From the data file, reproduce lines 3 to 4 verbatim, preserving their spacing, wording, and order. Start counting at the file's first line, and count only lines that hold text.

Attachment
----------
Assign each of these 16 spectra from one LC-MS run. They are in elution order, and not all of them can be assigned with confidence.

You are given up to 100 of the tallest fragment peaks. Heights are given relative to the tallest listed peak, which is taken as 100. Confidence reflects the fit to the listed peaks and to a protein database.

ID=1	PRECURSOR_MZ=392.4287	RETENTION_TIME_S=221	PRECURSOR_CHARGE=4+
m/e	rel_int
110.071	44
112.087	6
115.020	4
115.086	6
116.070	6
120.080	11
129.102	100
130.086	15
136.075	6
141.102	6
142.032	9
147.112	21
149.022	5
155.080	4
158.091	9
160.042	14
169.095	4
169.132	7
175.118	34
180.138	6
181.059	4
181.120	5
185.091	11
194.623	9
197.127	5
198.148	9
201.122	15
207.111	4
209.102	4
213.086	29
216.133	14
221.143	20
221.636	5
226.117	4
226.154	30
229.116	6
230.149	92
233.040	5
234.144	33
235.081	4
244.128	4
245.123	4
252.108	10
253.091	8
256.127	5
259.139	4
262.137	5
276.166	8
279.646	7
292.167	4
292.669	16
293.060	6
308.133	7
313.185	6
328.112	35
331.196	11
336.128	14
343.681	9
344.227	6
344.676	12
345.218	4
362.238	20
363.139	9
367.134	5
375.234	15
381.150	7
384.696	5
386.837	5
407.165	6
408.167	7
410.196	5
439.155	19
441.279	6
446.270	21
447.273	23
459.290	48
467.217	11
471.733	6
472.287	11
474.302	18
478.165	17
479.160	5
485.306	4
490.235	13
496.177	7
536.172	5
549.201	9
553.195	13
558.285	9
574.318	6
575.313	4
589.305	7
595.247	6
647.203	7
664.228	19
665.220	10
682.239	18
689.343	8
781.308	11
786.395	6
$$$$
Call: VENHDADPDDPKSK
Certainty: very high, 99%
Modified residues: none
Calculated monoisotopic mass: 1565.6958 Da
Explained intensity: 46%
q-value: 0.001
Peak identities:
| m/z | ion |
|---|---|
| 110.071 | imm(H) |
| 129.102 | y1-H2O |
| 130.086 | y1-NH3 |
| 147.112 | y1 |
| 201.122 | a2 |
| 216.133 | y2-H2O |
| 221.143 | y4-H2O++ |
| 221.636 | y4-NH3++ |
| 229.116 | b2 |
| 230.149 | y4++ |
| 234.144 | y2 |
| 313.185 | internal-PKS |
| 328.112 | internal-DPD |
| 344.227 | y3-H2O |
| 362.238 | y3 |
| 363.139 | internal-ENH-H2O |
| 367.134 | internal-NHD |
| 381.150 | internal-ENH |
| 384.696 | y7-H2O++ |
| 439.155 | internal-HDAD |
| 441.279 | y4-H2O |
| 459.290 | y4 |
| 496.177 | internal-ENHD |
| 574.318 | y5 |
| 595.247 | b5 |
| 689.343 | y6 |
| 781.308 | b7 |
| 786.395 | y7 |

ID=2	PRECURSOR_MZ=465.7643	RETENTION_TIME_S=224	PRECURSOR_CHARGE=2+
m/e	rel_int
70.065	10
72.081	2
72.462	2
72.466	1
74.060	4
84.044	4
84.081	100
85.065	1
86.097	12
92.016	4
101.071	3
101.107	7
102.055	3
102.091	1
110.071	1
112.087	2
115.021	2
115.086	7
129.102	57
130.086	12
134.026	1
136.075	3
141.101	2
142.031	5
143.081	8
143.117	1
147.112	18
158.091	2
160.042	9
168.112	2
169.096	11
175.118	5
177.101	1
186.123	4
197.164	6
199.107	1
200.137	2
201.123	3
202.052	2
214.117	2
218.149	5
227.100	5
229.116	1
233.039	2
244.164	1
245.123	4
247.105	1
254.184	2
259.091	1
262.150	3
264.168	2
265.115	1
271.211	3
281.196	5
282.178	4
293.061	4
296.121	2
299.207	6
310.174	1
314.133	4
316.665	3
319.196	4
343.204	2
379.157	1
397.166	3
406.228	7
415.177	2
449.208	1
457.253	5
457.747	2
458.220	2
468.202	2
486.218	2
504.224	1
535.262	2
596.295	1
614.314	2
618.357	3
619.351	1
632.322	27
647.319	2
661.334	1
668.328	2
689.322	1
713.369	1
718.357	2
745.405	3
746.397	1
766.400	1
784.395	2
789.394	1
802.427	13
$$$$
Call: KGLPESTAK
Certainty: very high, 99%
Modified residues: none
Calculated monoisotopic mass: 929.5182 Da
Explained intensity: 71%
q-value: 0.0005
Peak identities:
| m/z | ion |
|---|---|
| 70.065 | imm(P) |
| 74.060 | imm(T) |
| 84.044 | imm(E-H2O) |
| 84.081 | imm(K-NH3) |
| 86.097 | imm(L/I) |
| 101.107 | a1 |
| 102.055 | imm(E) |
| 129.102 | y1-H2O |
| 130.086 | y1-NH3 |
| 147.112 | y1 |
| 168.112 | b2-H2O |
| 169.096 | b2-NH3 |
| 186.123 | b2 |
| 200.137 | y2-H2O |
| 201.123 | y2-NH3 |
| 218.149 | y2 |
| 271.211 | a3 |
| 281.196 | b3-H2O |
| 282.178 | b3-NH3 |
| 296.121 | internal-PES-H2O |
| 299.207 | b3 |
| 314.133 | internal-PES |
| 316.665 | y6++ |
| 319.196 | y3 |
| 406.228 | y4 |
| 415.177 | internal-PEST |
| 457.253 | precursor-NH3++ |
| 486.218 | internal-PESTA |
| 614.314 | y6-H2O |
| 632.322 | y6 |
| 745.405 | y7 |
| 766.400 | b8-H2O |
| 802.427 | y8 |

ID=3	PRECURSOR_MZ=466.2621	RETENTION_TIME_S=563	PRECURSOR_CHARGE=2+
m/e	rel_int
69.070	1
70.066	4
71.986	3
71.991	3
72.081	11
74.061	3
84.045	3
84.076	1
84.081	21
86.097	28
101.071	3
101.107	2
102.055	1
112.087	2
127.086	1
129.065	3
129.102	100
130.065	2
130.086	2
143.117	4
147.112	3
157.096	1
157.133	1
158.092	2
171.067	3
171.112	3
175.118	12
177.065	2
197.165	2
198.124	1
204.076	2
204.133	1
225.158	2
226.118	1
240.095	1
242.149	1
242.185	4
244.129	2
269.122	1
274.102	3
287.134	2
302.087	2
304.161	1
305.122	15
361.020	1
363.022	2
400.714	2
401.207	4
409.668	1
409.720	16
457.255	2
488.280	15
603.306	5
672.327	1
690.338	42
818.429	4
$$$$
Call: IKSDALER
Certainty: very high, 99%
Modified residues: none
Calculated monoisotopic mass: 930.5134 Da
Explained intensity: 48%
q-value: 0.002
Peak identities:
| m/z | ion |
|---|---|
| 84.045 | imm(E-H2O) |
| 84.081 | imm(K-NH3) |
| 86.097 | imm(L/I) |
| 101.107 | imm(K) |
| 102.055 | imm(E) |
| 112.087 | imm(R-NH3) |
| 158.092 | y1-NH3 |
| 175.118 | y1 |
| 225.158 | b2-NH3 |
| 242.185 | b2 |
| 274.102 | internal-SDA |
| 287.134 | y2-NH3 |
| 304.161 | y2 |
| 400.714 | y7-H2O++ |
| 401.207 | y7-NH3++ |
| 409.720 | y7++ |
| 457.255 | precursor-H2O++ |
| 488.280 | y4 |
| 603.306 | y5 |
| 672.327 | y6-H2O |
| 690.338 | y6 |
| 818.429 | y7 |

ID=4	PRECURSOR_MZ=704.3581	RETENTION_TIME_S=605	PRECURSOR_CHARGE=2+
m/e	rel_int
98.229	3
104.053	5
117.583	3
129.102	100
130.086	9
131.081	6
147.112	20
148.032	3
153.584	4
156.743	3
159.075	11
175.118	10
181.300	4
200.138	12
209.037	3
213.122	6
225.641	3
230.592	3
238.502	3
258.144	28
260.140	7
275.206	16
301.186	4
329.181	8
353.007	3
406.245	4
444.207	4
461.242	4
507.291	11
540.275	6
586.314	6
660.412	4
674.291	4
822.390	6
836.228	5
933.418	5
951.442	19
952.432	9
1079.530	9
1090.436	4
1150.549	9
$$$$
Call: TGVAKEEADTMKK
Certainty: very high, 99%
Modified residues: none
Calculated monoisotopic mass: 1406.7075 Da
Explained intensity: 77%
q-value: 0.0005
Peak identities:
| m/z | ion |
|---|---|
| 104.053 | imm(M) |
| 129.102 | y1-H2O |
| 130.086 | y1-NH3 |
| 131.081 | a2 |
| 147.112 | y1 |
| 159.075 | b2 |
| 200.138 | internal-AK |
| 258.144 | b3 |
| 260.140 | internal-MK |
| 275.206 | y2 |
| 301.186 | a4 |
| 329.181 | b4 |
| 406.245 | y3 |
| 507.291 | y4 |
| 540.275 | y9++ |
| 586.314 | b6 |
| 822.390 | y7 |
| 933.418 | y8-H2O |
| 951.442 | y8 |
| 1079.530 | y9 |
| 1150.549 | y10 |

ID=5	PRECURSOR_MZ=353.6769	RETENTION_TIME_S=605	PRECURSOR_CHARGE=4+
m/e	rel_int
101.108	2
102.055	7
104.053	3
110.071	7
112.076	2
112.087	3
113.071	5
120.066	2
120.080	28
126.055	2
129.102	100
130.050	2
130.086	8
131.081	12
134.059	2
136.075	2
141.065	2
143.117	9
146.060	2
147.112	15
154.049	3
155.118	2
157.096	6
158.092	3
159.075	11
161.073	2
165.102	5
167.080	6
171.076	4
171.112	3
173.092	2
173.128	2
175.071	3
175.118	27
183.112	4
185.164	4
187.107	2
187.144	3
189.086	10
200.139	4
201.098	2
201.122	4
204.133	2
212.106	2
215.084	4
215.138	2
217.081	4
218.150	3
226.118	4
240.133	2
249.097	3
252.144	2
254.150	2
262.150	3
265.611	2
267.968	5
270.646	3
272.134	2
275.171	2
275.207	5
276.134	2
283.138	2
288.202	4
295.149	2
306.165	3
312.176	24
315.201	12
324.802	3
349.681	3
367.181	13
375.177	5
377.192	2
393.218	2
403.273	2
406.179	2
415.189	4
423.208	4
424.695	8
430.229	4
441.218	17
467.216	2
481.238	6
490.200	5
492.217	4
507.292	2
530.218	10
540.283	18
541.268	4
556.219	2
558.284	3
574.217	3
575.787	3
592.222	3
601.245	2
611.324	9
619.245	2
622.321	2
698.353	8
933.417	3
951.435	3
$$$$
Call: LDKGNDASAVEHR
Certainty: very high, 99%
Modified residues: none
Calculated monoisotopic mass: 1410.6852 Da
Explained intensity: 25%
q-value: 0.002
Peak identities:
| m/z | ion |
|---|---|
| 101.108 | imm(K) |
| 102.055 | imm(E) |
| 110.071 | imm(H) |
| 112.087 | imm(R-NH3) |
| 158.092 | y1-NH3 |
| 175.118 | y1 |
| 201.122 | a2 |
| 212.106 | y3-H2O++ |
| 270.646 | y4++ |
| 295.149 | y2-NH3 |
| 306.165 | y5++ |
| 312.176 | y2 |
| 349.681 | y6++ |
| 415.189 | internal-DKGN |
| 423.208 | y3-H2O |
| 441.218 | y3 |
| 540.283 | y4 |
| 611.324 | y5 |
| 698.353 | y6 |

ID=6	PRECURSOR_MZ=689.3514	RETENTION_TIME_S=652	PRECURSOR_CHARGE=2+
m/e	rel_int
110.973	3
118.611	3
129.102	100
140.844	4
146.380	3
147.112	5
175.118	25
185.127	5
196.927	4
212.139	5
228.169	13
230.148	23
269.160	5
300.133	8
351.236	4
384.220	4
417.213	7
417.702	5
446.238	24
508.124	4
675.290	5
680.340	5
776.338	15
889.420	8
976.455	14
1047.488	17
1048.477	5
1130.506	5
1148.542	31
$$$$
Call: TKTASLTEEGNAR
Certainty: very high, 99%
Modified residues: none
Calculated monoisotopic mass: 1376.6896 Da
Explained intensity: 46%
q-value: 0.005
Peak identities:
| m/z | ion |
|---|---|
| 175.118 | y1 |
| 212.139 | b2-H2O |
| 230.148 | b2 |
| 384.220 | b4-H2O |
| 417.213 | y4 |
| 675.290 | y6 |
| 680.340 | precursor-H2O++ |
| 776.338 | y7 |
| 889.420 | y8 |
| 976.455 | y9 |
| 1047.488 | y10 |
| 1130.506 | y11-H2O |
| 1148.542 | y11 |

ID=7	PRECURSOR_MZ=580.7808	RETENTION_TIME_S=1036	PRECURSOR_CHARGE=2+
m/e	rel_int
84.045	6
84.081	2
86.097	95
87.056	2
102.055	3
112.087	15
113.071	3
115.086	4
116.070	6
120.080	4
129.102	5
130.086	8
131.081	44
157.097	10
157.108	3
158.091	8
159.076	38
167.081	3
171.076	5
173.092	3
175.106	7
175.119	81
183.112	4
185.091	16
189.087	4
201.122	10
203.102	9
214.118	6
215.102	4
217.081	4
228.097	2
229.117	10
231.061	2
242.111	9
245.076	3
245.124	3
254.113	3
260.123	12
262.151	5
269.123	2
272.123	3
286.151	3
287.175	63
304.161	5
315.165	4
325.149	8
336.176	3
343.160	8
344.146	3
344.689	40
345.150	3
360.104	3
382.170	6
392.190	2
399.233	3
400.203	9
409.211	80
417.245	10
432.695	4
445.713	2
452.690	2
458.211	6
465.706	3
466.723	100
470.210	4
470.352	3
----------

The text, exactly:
ID=1	PRECURSOR_MZ=392.4287	RETENTION_TIME_S=221	PRECURSOR_CHARGE=4+
m/e	rel_int